Microsoft market cap tops $1.4 trillion on cloud growth

Under chief executive Satya Nadella, Microsoft has shifted from reliance on its Windows system to selling cloud-based services. The firm sometimes surpasses rivals like Amazon in market capitalisation, despite having less revenue, because most of its
Under chief executive Satya Nadella, Microsoft has shifted from reliance on its Windows system to selling cloud-based services. The firm sometimes surpasses rivals like Amazon in market capitalisation, despite having less revenue, because most of its customers are businesses, which tend to be steadier clients than consumers.PHOTO: REUTERS

Strong sales of cloud services, Windows licences help tech giant beat estimates

SAN FRANCISCO • Microsoft on Wednesday briefly topped US$1 trillion (S$1.4 trillion) in value for the first time after executives predicted continued growth for its cloud computing business.

The company beat Wall Street estimates for quarterly profit and revenue, powered by an unexpected boost in Windows revenue and brisk growth in its cloud business, which has reached tens of billions of dollars in sales.

Microsoft shares rose 4.4 per cent to US$130.54 in late trading after the forecast issued on a conference call with investors, pushing the company ahead of Apple's US$980 billion market capitalisation.

Both companies and Amazon have taken turns in recent months to rank as the world's most valuable United States-listed company.

Microsoft's stock has gained about 23 per cent so far this year, after hitting a record high of US$125.85 during regular trading hours.

Under chief executive Satya Nadella, the company has spent the past five years shifting from reliance on its once-dominant Windows operating system to selling cloud-based services.

Microsoft shares rose 4.4 per cent to US$130.54 in late trading after the forecast issued on a conference call with investors, pushing the company ahead of Apple's US$980 billion market capitalisation.

Both companies and Amazon have taken turns in recent months to rank as the world's most valuable United States-listed company.

Azure, Microsoft's flagship cloud product, competes with market leader Amazon Web Services to provide computing power to businesses.

Growth in that unit slowed to 73 per cent in the third quarter ended March 31 from 76 per cent in the second quarter. Mr Mike Spencer, Microsoft's head of investor relations, said the decline was roughly in line with the company's estimate.

Mr Christopher Eberle, a senior equity analyst with Nomura, said that with Azure, "one should assume a slower rate of growth as we move forward, simply due to the law of large numbers".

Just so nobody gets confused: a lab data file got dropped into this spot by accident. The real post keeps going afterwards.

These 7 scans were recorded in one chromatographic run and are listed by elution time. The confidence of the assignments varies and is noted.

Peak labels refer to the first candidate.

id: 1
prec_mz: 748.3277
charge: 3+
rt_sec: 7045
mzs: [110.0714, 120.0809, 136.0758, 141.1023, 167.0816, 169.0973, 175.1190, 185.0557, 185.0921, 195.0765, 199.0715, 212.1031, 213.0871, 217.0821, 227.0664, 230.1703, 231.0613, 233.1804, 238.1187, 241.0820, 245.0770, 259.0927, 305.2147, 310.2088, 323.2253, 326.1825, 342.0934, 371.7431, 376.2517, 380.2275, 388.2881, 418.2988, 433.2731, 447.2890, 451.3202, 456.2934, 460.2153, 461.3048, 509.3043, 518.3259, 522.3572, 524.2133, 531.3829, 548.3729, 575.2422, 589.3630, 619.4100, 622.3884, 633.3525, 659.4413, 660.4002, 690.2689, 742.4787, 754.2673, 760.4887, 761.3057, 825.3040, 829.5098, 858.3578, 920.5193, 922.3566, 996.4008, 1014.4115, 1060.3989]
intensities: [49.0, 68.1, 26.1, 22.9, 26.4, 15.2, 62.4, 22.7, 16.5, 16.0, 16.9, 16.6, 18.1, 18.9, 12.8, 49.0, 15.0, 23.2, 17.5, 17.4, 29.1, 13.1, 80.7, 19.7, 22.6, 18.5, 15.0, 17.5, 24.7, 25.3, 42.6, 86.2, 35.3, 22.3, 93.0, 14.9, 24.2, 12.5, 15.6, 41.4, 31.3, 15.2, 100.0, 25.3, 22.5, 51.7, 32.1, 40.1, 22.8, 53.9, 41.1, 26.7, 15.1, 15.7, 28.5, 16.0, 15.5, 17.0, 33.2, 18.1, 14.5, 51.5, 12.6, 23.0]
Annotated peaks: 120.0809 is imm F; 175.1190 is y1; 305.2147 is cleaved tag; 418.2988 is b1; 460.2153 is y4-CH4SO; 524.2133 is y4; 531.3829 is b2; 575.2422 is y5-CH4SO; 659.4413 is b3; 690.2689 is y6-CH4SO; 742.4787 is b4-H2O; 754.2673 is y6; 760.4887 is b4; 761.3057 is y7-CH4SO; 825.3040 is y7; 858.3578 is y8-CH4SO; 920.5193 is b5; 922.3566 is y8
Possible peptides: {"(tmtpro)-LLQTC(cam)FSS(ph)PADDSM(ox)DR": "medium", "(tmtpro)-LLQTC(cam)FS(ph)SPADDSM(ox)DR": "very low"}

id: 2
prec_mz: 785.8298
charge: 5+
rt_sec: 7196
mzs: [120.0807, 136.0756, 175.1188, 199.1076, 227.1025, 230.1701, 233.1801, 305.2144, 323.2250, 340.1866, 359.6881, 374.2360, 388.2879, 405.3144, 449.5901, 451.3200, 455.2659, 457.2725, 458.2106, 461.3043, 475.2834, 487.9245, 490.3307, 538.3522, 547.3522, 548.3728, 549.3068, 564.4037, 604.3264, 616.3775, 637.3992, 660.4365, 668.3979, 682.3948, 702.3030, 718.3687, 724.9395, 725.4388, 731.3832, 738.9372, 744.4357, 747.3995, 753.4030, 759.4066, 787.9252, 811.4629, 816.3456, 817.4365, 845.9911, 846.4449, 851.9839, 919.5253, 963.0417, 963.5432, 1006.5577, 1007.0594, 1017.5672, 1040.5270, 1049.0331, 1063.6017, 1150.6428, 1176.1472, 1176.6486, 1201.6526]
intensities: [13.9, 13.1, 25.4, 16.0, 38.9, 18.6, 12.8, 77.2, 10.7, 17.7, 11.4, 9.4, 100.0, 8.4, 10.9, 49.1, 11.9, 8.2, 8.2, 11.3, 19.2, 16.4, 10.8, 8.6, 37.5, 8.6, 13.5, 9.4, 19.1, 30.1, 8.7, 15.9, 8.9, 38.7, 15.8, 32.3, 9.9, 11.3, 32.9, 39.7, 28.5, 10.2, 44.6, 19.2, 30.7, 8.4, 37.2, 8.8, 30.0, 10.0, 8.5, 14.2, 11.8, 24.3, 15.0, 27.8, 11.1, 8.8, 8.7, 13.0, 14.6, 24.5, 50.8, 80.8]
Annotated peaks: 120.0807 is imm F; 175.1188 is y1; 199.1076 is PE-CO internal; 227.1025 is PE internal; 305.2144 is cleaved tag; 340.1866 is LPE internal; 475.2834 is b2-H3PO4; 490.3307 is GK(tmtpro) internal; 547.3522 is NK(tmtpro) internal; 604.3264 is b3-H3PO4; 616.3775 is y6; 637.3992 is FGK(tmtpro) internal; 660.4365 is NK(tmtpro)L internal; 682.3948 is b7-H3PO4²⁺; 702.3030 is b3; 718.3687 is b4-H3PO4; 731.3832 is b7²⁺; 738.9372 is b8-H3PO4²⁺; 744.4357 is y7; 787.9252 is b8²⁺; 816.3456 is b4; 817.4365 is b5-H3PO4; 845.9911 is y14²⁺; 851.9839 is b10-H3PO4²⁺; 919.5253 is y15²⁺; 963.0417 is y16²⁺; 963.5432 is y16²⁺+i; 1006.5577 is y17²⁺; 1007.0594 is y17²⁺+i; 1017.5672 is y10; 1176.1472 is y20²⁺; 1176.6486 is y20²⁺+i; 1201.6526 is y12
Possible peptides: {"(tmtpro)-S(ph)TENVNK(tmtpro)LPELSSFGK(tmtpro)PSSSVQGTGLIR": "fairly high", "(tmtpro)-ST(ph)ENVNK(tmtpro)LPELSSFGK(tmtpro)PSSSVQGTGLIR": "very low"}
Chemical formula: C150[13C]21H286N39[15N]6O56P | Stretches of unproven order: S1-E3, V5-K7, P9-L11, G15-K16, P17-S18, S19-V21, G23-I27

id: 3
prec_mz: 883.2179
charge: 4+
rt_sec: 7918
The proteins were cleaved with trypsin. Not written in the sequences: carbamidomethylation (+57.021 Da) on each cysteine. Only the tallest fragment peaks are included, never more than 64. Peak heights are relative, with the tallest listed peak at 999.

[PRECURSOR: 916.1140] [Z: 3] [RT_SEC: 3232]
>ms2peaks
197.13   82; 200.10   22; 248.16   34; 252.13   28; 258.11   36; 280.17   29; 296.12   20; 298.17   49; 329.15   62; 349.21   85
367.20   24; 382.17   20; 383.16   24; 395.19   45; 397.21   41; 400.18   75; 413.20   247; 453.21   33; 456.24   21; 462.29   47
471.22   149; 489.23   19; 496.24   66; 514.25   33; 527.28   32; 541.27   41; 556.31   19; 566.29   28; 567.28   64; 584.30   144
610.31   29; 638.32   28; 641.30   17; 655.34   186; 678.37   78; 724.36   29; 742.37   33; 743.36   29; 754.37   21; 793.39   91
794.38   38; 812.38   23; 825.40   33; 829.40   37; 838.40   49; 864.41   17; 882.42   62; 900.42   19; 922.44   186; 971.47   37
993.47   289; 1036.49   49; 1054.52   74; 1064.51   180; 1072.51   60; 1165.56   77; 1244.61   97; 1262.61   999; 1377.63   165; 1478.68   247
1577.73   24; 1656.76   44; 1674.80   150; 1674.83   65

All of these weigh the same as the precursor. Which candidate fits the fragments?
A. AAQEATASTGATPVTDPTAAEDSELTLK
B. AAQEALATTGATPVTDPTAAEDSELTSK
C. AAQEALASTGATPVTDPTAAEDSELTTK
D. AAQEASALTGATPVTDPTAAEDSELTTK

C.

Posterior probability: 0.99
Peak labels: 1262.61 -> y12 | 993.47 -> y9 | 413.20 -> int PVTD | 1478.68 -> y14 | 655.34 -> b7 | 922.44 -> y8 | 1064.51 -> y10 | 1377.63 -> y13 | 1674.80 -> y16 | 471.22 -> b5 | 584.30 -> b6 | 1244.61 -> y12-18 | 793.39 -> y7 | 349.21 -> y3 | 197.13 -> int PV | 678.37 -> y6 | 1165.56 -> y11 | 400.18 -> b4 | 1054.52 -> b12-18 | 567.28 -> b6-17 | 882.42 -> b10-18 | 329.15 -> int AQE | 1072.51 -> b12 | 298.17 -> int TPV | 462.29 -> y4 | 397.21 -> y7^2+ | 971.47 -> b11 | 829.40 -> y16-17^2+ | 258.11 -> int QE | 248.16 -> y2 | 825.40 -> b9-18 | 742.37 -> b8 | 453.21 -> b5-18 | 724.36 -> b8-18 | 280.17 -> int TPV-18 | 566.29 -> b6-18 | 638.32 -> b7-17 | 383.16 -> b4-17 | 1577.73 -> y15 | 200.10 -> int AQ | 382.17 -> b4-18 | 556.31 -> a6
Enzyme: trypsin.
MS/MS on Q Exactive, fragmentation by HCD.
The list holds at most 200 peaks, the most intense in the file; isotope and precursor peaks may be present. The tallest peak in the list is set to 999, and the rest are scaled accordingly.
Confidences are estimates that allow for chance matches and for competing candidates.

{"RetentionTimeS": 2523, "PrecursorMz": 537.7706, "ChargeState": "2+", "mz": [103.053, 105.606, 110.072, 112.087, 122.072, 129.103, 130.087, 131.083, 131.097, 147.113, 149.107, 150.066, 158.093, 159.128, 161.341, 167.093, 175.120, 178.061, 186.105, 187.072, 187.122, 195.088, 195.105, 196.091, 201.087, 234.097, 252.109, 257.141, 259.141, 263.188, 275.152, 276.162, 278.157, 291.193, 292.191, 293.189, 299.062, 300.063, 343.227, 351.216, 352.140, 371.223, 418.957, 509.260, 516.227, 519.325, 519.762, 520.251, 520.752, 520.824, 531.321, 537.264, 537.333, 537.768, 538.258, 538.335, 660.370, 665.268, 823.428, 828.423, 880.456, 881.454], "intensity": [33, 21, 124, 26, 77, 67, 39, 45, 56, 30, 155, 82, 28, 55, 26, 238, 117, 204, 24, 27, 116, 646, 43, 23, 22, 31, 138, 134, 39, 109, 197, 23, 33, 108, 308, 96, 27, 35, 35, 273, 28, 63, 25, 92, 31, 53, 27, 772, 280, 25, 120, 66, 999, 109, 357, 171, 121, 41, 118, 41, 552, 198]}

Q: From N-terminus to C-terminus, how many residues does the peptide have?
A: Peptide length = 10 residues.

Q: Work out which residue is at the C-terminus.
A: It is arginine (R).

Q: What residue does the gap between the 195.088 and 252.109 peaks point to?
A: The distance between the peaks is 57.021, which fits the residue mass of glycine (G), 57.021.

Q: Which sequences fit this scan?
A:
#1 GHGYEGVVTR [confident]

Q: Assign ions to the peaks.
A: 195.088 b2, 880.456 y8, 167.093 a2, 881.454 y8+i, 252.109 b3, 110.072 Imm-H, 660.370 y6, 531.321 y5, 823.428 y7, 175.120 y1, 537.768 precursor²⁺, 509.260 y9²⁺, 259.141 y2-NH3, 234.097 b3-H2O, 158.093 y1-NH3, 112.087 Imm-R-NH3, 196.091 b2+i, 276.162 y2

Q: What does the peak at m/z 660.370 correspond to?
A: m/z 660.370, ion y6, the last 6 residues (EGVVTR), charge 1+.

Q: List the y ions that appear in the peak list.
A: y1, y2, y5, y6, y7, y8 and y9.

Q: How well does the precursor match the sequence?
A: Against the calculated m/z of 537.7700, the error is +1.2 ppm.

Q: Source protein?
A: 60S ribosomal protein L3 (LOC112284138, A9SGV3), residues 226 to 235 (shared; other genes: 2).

Still, Azure will bring in sales of US$13.5 billion in the current fiscal year, with an overall growth rate of 75 per cent, he estimated. "I can't name another company of that scale growing at these rates."

Microsoft tops tech rivals such as Amazon in market capitalisation on some days despite having less revenue, partly because most of its sales are to businesses, which tend to be steadier clients than consumers.

A growing proportion of Microsoft's software sales are billed as recurring subscription purchases, which are more reliable than one-time purchases.

Microsoft's earnings per share of US$1.14 beat expectations of US$1, according to Institutional Brokers' Estimate System (IBES) data from Refinitiv.

Windows licensing revenue from computer makers grew 9 per cent year on year, beating expectations after a 5 per cent decline in the previous quarter. Mr Spencer said a shortage of Intel processor chips for PCs that many analysts expected to last into this summer had been resolved earlier than expected, allowing PC makers to ship more machines.

Microsoft's "commercial cloud" revenue - which includes business use of Azure, Office 365 and LinkedIn - was US$9.6 billion this quarter, up 41 per cent from the previous year but down slightly from the growth rate of 48 per cent the previous quarter.

Microsoft's so-called "intelligent cloud" unit, which contains its Azure services, posted revenue of US$9.65 billion, above Wall Street estimates of US$9.28 billion, according to IBES data from Refinitiv. Chief financial officer Amy Hood said that the unit could reach revenue of US$11.05 billion in the fiscal fourth quarter.

The "productivity and business process" unit that includes both Office as well as social network LinkedIn had US$10.2 billion revenue versus expectations of US$10.05 billion.

The results had two weak spots.

Gaming revenue was up only 5 per cent versus 8 per cent the quarter before, which Mr Spencer attributed to less revenue from third-party game developers and the fact that many gamers are delaying purchases of Microsoft's Xbox console because a new model is expected soon.

Sales of the company's Surface hardware grew 21 per cent versus 39 per cent the quarter before, also because customers waited for updated hardware that they expected to be released soon.

Total revenue rose 14 per cent to US$30.57 billion, beating analysts' average estimate of US$29.84 billion, according to Refinitiv's data.

Net income rose to US$8.81 billion, or US$1.15 per share, from US$7.42 billion, or 96 US cents per share, a year earlier.

REUTERS

A version of this article appeared in the print edition of The Straits Times on April 26, 2019, with the headline 'Microsoft market cap tops $1.4 trillion on cloud growth'. Print Edition | Subscribe